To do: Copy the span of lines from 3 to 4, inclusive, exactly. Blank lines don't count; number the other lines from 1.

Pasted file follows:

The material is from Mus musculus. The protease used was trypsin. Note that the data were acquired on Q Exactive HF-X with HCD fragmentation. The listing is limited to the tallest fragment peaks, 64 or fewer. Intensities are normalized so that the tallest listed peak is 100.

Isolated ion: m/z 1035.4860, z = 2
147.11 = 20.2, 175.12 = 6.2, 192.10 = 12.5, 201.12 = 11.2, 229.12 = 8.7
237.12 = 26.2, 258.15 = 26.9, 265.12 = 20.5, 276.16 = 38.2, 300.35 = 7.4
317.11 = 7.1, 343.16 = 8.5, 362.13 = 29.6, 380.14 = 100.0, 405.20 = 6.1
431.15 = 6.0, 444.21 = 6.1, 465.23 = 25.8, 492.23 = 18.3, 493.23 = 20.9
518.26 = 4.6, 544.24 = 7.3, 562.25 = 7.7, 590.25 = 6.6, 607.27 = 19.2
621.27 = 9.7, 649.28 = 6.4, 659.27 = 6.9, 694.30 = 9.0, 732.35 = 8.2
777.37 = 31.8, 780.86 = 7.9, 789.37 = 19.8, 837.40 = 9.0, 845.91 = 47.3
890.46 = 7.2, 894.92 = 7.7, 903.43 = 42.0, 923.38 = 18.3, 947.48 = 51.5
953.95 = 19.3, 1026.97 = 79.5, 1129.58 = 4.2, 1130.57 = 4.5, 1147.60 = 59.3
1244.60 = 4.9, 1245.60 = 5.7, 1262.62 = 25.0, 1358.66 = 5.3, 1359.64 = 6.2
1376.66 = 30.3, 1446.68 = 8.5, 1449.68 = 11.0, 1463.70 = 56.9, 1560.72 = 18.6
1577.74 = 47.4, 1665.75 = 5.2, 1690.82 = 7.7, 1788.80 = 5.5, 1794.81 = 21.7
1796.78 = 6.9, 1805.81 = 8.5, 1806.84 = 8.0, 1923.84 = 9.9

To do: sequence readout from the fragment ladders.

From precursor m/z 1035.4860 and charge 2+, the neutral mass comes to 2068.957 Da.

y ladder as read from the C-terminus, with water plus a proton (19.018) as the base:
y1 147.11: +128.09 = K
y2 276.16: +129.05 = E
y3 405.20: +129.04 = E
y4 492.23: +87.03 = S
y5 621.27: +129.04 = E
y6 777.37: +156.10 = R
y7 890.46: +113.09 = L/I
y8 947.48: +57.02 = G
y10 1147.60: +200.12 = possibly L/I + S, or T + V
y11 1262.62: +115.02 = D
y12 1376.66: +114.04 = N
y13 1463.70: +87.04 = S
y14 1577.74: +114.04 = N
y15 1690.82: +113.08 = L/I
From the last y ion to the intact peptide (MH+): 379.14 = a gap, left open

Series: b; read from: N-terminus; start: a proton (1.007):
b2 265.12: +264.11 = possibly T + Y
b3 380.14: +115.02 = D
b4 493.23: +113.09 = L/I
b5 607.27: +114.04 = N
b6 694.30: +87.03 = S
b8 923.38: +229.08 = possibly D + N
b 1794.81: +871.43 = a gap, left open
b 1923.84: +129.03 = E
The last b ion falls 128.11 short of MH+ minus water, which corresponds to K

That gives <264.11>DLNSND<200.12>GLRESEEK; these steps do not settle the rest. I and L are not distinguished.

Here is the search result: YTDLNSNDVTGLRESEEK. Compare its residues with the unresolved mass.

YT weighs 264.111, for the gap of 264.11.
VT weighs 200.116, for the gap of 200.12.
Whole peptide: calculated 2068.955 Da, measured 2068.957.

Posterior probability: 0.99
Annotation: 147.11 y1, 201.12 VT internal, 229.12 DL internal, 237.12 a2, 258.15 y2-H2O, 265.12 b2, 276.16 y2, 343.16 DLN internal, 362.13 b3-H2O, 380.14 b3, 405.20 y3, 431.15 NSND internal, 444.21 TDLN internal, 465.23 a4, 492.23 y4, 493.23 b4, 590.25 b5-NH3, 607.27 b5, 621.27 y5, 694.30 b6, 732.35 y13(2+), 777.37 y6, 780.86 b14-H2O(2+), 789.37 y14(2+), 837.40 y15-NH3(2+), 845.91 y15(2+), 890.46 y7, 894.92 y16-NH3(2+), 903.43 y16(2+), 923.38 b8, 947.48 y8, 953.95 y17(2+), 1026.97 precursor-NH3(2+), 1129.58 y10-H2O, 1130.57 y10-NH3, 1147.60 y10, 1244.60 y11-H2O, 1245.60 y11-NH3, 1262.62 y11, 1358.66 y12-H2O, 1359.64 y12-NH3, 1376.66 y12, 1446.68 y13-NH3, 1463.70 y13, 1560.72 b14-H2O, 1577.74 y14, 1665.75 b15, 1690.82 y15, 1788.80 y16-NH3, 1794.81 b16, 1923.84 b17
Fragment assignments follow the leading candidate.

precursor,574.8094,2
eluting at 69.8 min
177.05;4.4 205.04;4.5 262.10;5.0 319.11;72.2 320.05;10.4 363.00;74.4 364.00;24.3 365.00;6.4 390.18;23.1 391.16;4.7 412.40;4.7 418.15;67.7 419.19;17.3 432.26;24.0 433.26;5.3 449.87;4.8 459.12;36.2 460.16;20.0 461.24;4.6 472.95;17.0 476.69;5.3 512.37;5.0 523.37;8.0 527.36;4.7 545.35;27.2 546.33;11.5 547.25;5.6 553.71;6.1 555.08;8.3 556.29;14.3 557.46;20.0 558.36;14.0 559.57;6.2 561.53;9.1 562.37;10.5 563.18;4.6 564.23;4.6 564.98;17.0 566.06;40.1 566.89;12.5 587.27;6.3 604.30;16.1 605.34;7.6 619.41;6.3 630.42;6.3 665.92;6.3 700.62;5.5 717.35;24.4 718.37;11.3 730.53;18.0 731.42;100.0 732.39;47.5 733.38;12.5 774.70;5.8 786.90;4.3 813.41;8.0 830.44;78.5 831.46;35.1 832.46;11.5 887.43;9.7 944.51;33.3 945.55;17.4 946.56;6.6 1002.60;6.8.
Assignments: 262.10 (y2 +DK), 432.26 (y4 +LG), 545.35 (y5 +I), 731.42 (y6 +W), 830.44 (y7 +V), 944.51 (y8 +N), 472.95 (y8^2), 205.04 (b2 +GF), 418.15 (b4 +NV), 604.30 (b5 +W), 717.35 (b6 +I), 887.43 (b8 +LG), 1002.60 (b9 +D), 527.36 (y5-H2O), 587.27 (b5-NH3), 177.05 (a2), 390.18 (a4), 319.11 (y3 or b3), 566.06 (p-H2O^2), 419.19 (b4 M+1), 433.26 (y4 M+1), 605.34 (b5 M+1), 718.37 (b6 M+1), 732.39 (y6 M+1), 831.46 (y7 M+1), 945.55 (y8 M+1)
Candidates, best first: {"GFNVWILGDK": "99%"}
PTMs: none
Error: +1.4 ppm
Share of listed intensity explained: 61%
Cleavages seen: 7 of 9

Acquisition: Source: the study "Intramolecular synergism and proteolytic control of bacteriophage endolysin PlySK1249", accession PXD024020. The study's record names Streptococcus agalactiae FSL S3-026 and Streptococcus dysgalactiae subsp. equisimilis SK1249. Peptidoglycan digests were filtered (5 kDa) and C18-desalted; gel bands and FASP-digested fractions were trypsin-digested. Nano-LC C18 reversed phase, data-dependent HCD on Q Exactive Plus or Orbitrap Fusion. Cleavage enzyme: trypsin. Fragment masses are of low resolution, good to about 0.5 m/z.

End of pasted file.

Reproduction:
147.11 = 20.2, 175.12 = 6.2, 192.10 = 12.5, 201.12 = 11.2, 229.12 = 8.7
237.12 = 26.2, 258.15 = 26.9, 265.12 = 20.5, 276.16 = 38.2, 300.35 = 7.4